The statement — issued by many groups urging a mandate for the first time — represents an increasingly tough stance by the medical and public health establishment amid the sluggish pace of national vaccinations. It comes as new cases rip through the nation, driven by the hyper-transmissible delta variant. Confirmed coronavirus infections have nearly quadrupled in July, from about 13,000 cases per day at the start of the month to more than 50,000 now, according to The Post’s tracking. Hospital leaders in states such as Alabama, Florida and Missouri have implored holdouts to get vaccinated, citing data that the shots prevent hospitalizations and even death.
But many workers in the health field remain unvaccinated, despite having priority access to coronavirus vaccines, which first became available in December. More than 38 percent of nursing workers were not fully vaccinated as of July 11, despite caring for patients at elevated risk of the coronavirus, according to data collected by the Centers for Medicare and Medicaid Services and analyzed by LeadingAge, which represents nonprofit nursing homes and other providers of elder care.
An analysis by WebMD and Medscape Medical News estimated that 25 percent of hospital workers who had contact with patients had not been vaccinated by the end of May.
Health leaders said that the slowed pace of vaccinations, coupled with the threat of the delta variant, compelled them to act.
“We feel that it’s important to sign our name onto this,” said Rachel Villanueva, an OB/GYN and the president of the National Medical Association, which represents more than 50,000 Black physicians and is calling for a vaccination mandate for the first time.
Villanueva added that new coronavirus cases could disproportionately affect front-line workers — many of whom are African American — and communities of color that continue to lag behind Whites on vaccination rates. “We want to continue to dispel myths, educate, increase confidence and increase vaccination rates in our communities,” she said.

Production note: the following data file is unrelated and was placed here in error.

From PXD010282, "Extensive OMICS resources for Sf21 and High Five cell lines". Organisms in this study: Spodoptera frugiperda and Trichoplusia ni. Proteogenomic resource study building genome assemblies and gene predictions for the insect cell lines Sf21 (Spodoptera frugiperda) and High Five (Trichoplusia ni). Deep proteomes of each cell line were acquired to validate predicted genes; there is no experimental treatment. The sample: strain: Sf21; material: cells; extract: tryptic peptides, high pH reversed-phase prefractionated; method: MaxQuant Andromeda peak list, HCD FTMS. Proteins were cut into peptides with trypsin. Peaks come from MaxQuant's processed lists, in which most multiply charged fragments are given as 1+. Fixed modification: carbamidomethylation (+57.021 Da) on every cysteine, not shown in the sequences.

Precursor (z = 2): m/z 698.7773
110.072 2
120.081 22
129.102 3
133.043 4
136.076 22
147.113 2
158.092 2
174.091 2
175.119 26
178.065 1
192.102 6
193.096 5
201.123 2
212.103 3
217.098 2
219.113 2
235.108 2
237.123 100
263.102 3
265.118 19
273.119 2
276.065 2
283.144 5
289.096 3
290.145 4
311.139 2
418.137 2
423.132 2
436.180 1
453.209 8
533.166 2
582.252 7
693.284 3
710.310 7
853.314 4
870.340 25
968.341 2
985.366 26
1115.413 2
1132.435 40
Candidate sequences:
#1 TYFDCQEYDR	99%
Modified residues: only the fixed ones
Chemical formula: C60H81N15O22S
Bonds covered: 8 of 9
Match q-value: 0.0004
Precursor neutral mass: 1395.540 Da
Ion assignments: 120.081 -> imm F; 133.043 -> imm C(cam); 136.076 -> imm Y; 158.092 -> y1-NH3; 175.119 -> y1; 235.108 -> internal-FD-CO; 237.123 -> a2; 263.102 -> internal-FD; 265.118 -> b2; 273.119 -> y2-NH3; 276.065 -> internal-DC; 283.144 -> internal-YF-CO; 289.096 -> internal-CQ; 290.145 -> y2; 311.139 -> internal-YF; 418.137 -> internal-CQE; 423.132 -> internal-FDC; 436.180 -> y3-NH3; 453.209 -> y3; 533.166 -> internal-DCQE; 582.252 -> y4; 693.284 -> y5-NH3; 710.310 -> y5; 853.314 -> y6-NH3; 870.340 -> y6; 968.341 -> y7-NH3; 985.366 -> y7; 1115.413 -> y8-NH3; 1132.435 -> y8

Ezekiel Emanuel, a bioethicist at the University of Pennsylvania who organized Monday’s statement, said he thinks that requiring vaccinations could boost uptake of the shots, beginning with health workers.
“Despite everything — cajoling, making access readily available at any pharmacy, making it free, having the president plead — all of this hasn’t really moved the needle very much in the nation,” said Emanuel, who spent two weeks organizing the joint statement and praised the buy-in from so many groups.
“One of the things that resonated with people is, ‘Look, we’re the medical community. This is a health problem. We need to lead — and we need to have the courage of our convictions,’” Emanuel added.
About 60 percent of all U.S. adults are fully vaccinated, with the rate of new immunizations slowing since mid-April, according to The Post’s tracking.
Health-care facilities generally have hesitated to mandate coronavirus vaccines for employees, noting that the vaccines have not yet received full approval from the Food and Drug Administration and citing the threat of lawsuits. Fewer than 9 percent of hospitals have required their workers to get vaccinated, according to tracking by the American Hospital Association, which announced separately last week that it supported such mandates.
Emanuel cited the example of Houston Methodist, which has said it was the nation’s first health system to impose a coronavirus vaccination mandate. Some staff members opposed the rule — including more than 150 who refused to get vaccinated and left the organization. But 97 percent of Houston Methodist workers complied, with about 2 percent obtaining exemptions or deferrals. A federal judge also dismissed a lawsuit filed by former staff members who refused to get vaccinated, ruling that Houston Methodist was “trying to do their business of saving lives without giving [patients] the covid-19 virus.”